|Full name||Ian Leslie Pont|
28 August 1961 |
Brentwood, Essex, England
|Bowling style||Right-arm fast|
|Relations||KR Pont (brother)
K Pont (brother)
|Domestic team information|
|First-class debut||17 July 1982 Nottinghamshire v Middlesex|
|Last First-class||30 August 1988 Essex v Surrey|
|List A debut||6 September 1981 Nottinghamshire v Gloucestershire|
|Last List A||27 June 1990 Lincolnshire v Gloucestershire|
|Source: CricketArchive, 28 May 2010|
Ian Leslie Pont (born 28 August 1961 in Brentwood, Essex, England) is an English former cricketer. Known for a powerful throw and a brief foray into the world of baseball, Pont mainly played for Essex during his career, as did his brother Keith Pont.
Despite being a good batting coach, Ian Pont is one of the most accomplished fast bowling coaches in the modern era. He has simplified the technical aspects of pace bowling, which are vital for improving accuracy and speed. The skill acquisition drills (known as ABSAT – Advanced Biomechanics Speed & Accuracy Technique) used by Pont have been designed to teach a player how to isolate problems, correct them and then include them into their game – much in the way coaches focus on the technical aspects of batting. The result is an improved and upskilled set of bowlers as was witnessed by Bangladesh's results during Pont's tenure as National Bowling Coach (September 2010 – March 2011).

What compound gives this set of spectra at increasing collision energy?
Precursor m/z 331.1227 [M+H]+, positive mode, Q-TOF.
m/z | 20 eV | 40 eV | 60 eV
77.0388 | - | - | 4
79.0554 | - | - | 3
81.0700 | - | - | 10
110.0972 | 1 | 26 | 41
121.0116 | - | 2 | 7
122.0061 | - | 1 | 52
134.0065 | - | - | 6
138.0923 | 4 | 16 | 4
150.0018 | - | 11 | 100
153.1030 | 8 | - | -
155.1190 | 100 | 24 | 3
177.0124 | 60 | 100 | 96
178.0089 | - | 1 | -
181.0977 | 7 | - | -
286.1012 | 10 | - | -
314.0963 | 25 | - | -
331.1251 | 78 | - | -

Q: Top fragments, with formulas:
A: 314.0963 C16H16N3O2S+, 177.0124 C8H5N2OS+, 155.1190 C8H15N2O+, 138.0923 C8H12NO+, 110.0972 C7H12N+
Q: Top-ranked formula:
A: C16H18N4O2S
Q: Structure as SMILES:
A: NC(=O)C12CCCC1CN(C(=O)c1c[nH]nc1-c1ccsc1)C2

Early on in his coaching career he chose to specialise in pace bowling and it is his work of coaching speed into bowlers whilst improving accuracy that is hailed a breakthrough for developing long-term bowling attacks. His first book The Fast Bowler's Bible is used by coaches and players at all levels all over the world as a blueprint. His second book Coaching Youth Cricket is recommended reading by the ECB. His latest publication Ultimate Pace Secrets reveals how speed is generated.
He also holds the current and updated new UKCC Level III Head Coach Award.
In 2011 he signed a contract to coach the Ranji Team, Haryana in India on a part-time basis.